—77→ —78→ —79→
This paper attempts to study some of the language of Fortunata y Jacinta, in particular Galdós's use of imagery, sentence structure and linguistic decorum. Part I only of the novel is here dealt with but the methods and conclusions can be applied to the novel as a whole and to many of the great works in the Novelas Contemporáneas series.
Part of this essay is concerned with the use of metaphors which tend to dehumanise and hence devalue a character. Every metaphor that draws an image from the animal, vegetable or mineral world is to that extent inhuman. A metaphor such as «The bishop was a pillar of the church», while involving a comparison between a human and an inanimate thing invites the reader/listener to extract qualitics of firmness, strength, structural importance and possibly grandeur from the image and leave unextracted those qualities which might be construed as uncomplimentary: coldness, rigidity, etc. As regards the written word, context decides the tone, and tone will control the reader's response to the metaphor.
What is the «tone» of Fortunata y Jacinta? Michael Nimetz entitles the final chapter of his book on Galdós «The Humor of Familiarity».148 Three quarters of this chapter is devoted to Fortunata y Jacinta. While the chapter itself is hardly more than a summary of the novel and contains little on the technique of humour, the heading captures the basic spirit of the work. The tone throughout the novel (with the possible exception of the passages which concern Nicolás Rubín who has no redeeming trait) is genial, compassionate and gently ironic. The adoption of this tone has two consequences for the narrator: it establishes his detachment and magnanimity at the level of the social action, while in the half-conscious regions of metaphor especially and also in sentence structure, we can see the tension between magnanimous acceptance and the doubts and ironies which he hems around the making of narrative value judgments. This tension will become evident as we examine the oscillation between the extremes of materialism and idealism which informs the basic structure of Part I of Fortunata y Jacinta, indeed of the whole novel.
The non-omniscient narrator helps to establish lightness and geniality of tone.149 The narrator, while taking no part in the action, is himself a character, since he claims to have met and talked with some of the other characters at tertulias etc. In Part I there are at least six casual references to characters as sources of information. (See, for example, the very first sentence of the novel). On other occasions the narrator himself expresses doubt or ignorance about some fact or interpretation. Through this parade of non-omniscience the comic tone of the novel is established, because in Part I the tragic consequences of Juanito and Jacinta's disastrous marriage are not apparent and the narrator's genial optimism appears in keeping with the general high hopes for the union. A close reading, however, brings out the ambiguous possibilities of a metaphor such as that of the bomb in the following passage: «La —80→ noticia del matrimonio de Juanito cayó en la familia de Arnáiz como una bomba que revienta y esparce, no desastres y muertes, sino esperanza y dichas.» (46)150, where the sentence is so structured as to delay the conventional, expected outcome until what is in fact the final, real outcome of the marriage is placed before us.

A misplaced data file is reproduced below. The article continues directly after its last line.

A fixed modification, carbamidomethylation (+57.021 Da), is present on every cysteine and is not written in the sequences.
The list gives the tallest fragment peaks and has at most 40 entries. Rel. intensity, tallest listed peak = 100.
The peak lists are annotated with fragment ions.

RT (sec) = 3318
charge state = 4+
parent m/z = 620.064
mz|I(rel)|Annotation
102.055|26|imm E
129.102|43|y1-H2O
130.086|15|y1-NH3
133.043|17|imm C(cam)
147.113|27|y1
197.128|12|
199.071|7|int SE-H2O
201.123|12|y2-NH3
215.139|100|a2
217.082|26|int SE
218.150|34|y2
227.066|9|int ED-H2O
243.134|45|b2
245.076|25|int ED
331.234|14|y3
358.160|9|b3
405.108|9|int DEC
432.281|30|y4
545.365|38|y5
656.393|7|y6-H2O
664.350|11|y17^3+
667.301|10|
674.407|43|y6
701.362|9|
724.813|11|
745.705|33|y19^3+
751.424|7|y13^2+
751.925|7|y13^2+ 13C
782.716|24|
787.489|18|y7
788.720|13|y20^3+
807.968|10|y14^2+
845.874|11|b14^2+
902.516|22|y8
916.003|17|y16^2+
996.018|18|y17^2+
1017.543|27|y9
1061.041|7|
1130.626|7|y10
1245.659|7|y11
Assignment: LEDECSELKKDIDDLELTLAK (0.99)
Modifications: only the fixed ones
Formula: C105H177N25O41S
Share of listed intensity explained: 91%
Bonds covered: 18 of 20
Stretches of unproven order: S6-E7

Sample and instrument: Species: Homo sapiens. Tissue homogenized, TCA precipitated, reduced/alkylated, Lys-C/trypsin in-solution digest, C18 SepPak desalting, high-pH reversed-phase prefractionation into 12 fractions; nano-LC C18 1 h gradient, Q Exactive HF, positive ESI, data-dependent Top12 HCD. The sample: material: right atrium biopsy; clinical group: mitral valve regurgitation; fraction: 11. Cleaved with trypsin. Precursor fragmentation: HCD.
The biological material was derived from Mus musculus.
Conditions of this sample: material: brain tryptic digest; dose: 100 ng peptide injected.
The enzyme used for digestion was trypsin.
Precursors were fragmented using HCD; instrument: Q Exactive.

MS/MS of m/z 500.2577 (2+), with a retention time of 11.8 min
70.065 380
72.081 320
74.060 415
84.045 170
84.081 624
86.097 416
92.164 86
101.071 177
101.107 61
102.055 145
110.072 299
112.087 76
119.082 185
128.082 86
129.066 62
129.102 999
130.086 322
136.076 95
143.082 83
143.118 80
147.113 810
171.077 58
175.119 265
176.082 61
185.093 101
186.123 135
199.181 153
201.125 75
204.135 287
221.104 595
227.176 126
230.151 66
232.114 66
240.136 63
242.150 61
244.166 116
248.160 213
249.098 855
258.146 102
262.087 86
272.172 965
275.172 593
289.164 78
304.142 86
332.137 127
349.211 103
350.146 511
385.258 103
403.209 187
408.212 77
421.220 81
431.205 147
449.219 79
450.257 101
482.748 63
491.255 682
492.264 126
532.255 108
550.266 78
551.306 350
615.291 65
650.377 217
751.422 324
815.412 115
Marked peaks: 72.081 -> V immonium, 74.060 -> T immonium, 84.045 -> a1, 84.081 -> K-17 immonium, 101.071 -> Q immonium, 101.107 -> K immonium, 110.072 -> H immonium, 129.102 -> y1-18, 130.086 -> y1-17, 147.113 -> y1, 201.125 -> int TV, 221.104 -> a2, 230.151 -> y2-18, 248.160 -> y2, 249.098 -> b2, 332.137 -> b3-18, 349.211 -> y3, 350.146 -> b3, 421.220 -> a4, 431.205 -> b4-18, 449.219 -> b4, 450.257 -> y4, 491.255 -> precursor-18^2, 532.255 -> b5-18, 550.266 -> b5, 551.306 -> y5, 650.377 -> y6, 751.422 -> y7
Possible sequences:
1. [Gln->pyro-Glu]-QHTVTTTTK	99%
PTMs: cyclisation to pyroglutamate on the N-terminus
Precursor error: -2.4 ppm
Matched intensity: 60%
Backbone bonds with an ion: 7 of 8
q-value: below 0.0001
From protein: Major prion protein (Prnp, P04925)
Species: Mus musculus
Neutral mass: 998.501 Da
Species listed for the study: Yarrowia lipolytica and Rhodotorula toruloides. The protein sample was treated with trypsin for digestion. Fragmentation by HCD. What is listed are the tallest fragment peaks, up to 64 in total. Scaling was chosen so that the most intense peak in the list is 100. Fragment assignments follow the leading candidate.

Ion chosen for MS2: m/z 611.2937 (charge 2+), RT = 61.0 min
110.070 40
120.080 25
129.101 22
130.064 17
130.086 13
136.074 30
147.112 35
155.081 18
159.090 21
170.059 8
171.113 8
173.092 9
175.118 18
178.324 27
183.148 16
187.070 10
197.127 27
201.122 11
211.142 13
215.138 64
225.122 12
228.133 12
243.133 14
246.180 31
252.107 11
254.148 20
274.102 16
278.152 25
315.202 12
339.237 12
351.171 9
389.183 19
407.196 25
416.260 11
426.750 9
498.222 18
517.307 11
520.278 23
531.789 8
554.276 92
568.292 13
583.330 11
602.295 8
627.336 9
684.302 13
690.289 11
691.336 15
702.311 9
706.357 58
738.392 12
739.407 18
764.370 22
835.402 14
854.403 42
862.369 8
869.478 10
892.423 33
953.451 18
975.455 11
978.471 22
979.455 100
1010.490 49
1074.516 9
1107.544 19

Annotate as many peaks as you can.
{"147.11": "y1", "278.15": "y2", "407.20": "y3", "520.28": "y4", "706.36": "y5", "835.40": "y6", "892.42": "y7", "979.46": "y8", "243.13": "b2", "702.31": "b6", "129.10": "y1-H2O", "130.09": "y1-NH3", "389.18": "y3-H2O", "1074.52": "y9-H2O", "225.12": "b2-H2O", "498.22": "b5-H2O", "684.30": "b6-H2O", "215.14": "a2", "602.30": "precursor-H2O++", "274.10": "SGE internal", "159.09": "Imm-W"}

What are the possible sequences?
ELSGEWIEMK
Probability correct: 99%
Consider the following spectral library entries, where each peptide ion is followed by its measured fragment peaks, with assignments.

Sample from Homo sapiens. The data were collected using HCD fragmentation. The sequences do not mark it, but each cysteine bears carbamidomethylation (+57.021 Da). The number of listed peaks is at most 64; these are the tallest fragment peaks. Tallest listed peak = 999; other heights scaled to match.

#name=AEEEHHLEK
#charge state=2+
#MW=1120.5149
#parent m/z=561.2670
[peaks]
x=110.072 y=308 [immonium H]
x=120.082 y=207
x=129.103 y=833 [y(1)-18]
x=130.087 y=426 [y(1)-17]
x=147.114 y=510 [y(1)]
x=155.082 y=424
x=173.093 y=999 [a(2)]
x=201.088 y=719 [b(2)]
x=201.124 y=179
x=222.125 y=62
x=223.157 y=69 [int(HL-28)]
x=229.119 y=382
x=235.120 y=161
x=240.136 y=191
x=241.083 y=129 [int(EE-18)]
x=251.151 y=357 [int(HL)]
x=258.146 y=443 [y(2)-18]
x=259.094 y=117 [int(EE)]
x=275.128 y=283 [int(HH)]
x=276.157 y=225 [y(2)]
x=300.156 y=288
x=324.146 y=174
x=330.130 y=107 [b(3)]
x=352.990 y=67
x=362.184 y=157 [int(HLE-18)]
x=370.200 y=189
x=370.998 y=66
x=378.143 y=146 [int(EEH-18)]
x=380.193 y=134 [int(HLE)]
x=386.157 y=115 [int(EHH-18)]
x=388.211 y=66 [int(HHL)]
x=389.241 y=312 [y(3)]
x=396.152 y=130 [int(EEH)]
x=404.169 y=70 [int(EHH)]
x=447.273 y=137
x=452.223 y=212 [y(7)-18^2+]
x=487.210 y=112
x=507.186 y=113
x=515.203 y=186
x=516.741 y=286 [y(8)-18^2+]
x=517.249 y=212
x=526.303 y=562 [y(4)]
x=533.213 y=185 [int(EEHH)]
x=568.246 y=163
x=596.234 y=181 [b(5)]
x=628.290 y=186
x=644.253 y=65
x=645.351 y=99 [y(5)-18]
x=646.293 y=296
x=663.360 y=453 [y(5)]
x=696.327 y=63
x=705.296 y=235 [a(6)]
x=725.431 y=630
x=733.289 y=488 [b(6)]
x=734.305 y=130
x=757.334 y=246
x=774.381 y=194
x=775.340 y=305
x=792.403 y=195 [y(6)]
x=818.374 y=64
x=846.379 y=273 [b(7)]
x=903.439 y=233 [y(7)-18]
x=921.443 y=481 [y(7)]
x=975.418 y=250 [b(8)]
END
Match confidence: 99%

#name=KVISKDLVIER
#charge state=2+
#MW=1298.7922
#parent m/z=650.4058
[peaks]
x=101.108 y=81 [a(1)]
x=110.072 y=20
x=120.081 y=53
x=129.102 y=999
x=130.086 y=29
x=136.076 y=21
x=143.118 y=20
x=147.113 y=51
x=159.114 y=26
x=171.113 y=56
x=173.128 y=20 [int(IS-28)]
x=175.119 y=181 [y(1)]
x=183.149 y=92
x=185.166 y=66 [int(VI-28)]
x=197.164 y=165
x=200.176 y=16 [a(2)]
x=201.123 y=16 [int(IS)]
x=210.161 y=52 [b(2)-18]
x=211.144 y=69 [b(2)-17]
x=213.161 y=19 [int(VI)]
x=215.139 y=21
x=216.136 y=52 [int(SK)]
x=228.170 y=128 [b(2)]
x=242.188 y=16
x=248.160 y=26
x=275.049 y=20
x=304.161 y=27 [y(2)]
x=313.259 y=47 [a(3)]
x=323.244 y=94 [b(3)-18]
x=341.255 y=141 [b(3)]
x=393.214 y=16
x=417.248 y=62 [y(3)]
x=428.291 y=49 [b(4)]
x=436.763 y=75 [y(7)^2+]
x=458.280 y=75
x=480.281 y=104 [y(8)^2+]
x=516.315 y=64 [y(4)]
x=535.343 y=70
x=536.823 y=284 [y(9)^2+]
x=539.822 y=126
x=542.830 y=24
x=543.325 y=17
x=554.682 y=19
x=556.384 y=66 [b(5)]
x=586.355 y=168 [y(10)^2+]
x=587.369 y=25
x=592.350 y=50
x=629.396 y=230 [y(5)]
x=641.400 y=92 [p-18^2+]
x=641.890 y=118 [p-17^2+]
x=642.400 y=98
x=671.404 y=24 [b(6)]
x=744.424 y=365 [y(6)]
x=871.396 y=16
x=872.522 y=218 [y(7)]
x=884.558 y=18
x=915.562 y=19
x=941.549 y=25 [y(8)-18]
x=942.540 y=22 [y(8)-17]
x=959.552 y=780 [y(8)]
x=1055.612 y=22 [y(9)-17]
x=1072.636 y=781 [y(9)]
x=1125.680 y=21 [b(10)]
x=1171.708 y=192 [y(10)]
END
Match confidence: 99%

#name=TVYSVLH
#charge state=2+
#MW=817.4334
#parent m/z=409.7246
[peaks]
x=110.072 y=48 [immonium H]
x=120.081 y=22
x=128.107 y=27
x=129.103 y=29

Before turning to the novel we must briefly consider the question: when is a metaphor significant and when is it merely a commonplace? The frequency of a certain kind of metaphor's occurrence is, of course, a good starting point in determining its significance for the work. Professor Ullman writes: «A study of the main themes round which images cluster in a given work will help the critic in establishing the function and the structural role of the imagery.»151 His remark can be applied to the way Galdós will «cluster» a group of images around a character or in a scene. Then the image may be taken from common experience, but may be striking in an emotional way.152 This would be the case with, say, insect images, certain kinds of which generally tend to repel us. Another method of examining imagery (not available to me at present) would be by a study of any changes made in the manuscript or proof of a novel. The novel Miau which immediately follows Fortunata y Jacinta has been examined in this respect. Robert J. Weber153 finds that Galdós revised and expanded the imagery of the novel, and consequently changed its thematic direction, from first draft to printer's copy.
The adverse criticism by Valle-Inclán and Unamuno «Don Benito el Garbancero», «Estilo de café») of the apparently commonplace texture of Galdós's writing is misconceived, because when we look closely at his imagery in Fortunata y Jacinta we find that the commonplaces have been raised to a new significance through ironic juxtaposition with their context. On this subject Stephen Gilman remarks:
Las palabras [of the characters], por tópicas que sean no son moldes rígidos e inflexibles del pensamiento. Siempre pueden redefinirse y refrescarse en las situaciones adecuadas y en la boca y en el espíritu de los hablantes apropiados.154
He goes on to describe the contemporary context of the word «rasgo» which in Fortunata y Jacinta moves from its connotations of «falsedad» and «convencionalismo» and «hacia el final se hace sublime». While it is difficult to accept, in the context of the narrator's benevolent scepticism, the epithet «sublime» to describe Fortunata's final gift, there is no doubt that the commonplace word has taken on more significance than it had earlier. But this happens not only on the structural level of the novel. Even with sentence structures, frayed words may be clothed anew with significance through ironic juxtaposition.